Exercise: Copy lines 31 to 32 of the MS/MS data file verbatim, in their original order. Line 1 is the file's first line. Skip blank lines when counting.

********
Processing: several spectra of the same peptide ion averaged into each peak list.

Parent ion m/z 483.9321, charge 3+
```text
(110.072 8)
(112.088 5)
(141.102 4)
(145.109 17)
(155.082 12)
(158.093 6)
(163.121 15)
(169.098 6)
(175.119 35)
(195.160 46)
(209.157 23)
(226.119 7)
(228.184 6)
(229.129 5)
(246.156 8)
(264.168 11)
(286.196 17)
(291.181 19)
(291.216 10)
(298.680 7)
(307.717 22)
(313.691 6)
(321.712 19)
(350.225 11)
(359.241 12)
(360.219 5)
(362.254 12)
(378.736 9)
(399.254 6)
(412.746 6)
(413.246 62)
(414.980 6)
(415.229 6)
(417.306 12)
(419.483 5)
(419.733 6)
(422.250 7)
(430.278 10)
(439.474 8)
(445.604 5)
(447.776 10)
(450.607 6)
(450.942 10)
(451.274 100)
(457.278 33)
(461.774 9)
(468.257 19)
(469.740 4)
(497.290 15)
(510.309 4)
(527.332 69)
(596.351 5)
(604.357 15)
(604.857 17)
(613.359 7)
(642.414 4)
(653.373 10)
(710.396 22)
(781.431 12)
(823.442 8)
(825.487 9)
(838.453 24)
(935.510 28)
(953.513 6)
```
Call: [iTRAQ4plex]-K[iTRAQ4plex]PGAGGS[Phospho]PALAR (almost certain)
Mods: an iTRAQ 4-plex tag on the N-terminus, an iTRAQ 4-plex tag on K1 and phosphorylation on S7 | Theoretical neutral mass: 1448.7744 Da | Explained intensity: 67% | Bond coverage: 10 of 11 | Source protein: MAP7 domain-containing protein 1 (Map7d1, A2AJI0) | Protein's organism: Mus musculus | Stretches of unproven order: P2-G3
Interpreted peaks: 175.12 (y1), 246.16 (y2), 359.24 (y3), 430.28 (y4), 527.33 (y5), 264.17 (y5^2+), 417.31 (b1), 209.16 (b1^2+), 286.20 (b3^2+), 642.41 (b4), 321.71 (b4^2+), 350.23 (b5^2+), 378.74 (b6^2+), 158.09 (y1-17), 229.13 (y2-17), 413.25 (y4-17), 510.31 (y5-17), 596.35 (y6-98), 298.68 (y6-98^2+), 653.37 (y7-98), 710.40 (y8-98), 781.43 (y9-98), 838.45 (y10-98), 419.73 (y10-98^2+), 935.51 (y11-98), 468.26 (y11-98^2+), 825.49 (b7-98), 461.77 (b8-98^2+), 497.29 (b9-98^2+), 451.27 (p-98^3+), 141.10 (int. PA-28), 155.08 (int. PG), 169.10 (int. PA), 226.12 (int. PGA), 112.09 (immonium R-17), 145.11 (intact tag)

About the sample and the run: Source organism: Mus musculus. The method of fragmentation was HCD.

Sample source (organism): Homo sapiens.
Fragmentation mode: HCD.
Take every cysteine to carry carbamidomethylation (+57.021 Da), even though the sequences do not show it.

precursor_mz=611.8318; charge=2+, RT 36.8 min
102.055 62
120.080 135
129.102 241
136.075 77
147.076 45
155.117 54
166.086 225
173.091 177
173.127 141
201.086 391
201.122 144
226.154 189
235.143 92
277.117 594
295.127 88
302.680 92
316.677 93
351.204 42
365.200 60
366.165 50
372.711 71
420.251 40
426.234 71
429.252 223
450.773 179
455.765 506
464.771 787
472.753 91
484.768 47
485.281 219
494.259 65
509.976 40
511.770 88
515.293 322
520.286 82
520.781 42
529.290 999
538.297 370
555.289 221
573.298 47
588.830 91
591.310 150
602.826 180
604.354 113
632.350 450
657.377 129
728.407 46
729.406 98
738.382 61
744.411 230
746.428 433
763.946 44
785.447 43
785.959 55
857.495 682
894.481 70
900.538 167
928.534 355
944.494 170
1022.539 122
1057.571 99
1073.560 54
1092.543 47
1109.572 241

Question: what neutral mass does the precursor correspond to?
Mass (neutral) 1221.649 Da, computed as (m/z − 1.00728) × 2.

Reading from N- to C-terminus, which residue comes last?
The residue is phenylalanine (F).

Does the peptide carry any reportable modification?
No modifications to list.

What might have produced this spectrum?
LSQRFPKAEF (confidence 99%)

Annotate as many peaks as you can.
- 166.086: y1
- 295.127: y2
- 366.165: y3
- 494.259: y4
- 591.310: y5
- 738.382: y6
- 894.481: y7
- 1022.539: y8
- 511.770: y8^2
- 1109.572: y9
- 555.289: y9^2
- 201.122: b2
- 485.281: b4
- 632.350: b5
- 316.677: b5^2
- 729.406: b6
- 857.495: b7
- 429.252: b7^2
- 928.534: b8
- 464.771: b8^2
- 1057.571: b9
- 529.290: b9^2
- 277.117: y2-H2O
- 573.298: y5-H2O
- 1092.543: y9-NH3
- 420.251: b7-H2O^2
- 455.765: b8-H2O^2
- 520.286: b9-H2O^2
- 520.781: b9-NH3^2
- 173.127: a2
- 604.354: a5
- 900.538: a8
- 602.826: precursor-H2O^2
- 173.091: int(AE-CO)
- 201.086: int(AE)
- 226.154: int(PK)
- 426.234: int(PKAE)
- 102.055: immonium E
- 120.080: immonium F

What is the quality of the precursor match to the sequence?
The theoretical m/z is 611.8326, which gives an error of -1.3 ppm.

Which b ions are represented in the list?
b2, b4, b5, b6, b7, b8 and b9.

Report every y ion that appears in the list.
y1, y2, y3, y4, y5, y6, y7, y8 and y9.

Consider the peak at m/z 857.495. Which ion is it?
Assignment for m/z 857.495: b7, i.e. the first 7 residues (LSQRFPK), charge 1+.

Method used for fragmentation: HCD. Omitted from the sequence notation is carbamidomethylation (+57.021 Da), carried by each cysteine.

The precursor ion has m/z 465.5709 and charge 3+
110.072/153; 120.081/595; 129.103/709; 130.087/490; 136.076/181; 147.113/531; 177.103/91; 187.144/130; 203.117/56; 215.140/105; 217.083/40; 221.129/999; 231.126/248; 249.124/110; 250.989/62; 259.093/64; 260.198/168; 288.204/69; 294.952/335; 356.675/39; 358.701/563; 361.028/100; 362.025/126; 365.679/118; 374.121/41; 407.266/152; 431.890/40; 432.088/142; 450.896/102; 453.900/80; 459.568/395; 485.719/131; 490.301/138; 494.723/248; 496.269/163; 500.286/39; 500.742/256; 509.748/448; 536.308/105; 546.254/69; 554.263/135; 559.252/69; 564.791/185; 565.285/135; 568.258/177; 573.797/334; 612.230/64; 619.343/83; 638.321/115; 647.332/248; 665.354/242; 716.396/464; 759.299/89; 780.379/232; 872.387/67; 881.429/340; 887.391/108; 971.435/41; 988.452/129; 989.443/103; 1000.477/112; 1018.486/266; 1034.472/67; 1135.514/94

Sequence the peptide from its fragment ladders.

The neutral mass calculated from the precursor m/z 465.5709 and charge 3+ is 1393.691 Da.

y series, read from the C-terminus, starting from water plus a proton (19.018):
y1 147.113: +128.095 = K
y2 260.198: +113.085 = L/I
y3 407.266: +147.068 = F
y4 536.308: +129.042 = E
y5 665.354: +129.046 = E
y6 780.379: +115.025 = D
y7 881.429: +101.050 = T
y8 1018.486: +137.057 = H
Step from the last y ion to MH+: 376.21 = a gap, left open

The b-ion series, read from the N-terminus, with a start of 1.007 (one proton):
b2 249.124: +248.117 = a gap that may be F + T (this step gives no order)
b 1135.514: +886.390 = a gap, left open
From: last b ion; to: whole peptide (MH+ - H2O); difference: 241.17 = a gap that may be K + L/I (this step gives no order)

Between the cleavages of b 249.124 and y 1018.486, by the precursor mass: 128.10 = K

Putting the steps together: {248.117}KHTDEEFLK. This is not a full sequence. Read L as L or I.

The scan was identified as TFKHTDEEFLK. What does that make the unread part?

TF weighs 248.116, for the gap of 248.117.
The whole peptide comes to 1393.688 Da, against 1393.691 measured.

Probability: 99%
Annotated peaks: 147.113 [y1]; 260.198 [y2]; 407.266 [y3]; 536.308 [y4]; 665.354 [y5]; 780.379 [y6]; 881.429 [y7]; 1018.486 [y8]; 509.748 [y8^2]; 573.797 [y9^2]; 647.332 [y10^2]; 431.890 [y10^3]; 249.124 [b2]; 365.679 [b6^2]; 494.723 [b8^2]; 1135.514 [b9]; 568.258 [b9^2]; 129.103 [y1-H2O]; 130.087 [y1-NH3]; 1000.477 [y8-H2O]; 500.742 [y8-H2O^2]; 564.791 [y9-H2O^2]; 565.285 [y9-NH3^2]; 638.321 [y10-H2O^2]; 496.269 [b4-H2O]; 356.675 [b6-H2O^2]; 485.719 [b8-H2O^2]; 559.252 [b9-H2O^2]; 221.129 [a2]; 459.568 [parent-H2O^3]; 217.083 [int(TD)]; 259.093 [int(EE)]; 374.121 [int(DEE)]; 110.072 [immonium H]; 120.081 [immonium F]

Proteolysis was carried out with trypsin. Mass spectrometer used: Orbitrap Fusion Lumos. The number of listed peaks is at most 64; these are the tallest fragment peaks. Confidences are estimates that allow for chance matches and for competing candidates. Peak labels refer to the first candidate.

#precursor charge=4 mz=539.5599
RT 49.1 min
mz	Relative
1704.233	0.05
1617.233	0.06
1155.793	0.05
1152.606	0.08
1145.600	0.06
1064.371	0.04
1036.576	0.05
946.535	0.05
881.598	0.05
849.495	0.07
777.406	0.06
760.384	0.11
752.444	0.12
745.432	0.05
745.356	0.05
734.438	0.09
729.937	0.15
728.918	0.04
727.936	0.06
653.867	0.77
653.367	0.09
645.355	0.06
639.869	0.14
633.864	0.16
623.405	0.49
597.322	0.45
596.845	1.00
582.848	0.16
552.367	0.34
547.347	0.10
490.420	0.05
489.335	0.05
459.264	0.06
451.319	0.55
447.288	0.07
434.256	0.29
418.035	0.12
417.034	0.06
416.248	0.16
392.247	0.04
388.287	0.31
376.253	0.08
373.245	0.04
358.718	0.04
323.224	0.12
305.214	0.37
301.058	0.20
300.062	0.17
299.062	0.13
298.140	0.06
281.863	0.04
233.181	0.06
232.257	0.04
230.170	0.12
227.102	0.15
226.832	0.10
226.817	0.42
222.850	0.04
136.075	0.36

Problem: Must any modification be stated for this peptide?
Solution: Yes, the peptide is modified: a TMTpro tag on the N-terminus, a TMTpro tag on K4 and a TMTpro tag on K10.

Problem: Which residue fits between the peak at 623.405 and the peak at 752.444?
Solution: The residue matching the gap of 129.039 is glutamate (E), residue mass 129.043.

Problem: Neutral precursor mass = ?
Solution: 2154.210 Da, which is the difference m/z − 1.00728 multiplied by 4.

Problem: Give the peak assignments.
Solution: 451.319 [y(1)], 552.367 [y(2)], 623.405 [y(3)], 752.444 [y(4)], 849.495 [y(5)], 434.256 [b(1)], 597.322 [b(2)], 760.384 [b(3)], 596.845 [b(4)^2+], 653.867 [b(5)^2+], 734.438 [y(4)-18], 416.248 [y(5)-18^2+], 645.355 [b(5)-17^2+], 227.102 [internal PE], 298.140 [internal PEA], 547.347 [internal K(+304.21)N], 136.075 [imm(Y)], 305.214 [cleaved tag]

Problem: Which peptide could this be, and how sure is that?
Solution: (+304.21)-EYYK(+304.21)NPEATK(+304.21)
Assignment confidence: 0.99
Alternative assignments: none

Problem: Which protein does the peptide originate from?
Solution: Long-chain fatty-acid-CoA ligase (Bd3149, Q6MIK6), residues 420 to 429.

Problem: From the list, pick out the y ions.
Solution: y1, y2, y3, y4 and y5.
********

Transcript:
(378.736 9)
(399.254 6)